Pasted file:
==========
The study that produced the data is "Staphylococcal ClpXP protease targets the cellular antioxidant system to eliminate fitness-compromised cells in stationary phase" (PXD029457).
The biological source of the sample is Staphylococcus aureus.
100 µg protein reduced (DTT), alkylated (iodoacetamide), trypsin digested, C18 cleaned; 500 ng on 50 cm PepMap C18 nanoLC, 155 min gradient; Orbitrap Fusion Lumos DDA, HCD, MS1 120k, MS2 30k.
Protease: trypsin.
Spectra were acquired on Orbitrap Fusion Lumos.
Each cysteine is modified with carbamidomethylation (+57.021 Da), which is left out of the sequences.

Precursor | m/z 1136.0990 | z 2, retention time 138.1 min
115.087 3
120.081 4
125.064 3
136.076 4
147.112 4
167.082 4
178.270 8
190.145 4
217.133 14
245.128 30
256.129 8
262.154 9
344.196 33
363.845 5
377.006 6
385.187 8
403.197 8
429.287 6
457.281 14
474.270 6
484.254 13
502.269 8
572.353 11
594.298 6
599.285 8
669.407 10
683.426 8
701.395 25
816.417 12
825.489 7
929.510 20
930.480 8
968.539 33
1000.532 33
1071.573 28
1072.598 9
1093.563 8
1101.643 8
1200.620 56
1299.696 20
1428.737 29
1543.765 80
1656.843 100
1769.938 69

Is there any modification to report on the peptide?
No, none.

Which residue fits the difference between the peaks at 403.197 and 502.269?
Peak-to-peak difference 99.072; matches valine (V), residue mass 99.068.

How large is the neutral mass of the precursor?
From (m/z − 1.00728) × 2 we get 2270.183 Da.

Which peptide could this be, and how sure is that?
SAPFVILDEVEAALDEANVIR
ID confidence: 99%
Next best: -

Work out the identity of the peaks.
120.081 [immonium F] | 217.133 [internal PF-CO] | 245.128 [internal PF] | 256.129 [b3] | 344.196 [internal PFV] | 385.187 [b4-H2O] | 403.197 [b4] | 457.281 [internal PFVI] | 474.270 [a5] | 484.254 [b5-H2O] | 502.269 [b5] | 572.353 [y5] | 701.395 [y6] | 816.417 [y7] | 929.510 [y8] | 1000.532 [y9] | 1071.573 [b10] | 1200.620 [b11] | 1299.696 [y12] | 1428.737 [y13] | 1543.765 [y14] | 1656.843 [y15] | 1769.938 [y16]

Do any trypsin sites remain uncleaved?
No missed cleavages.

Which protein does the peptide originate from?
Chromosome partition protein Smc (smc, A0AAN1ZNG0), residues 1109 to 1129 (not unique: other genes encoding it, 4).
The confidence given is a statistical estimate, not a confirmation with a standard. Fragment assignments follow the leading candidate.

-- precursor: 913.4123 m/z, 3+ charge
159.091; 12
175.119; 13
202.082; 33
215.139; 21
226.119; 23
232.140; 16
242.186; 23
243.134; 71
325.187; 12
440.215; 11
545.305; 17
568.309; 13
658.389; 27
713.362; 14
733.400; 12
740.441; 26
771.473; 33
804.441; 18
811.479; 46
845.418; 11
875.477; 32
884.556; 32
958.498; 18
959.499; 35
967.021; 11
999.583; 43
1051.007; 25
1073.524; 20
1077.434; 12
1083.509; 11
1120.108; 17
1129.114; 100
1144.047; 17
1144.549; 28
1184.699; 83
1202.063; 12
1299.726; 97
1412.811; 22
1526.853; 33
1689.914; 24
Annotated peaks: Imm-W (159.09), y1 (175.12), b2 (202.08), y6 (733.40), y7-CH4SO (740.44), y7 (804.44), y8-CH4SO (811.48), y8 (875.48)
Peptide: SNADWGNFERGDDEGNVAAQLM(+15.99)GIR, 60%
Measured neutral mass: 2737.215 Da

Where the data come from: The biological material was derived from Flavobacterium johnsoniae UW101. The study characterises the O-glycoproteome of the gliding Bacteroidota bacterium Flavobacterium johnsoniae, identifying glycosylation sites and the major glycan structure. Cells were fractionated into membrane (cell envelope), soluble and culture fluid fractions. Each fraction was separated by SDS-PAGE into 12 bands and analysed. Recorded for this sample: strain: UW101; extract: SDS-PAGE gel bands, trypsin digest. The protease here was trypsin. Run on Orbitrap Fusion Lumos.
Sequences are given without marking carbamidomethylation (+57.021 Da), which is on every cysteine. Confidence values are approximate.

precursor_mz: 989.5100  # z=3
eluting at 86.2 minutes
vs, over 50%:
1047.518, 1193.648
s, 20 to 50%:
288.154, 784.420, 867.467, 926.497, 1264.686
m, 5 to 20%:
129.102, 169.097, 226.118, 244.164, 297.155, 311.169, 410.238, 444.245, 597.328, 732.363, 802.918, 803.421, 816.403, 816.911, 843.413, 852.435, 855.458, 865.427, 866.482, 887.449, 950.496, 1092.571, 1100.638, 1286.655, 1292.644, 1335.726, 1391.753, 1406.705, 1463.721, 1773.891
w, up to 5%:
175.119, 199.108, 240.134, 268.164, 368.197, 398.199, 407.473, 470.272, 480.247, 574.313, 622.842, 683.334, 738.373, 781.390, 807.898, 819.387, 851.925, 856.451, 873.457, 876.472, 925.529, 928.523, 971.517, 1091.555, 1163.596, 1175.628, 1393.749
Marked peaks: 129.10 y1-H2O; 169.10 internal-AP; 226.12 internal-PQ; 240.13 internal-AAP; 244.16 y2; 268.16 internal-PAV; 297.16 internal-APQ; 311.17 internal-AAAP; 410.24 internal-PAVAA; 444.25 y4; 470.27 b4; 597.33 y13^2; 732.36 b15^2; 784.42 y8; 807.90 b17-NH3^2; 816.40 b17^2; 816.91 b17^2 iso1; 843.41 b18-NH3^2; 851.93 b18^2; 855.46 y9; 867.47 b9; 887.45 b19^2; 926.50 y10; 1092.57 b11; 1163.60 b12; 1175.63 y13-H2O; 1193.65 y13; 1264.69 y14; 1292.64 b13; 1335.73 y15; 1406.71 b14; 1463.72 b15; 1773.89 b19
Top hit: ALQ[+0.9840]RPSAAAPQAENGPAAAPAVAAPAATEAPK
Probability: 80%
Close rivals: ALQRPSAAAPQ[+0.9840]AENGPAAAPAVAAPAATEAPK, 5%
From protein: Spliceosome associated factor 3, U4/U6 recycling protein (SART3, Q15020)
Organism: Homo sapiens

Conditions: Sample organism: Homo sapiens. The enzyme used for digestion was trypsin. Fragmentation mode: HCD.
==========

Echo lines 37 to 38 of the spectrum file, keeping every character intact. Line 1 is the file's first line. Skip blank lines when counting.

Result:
825.489 7
929.510 20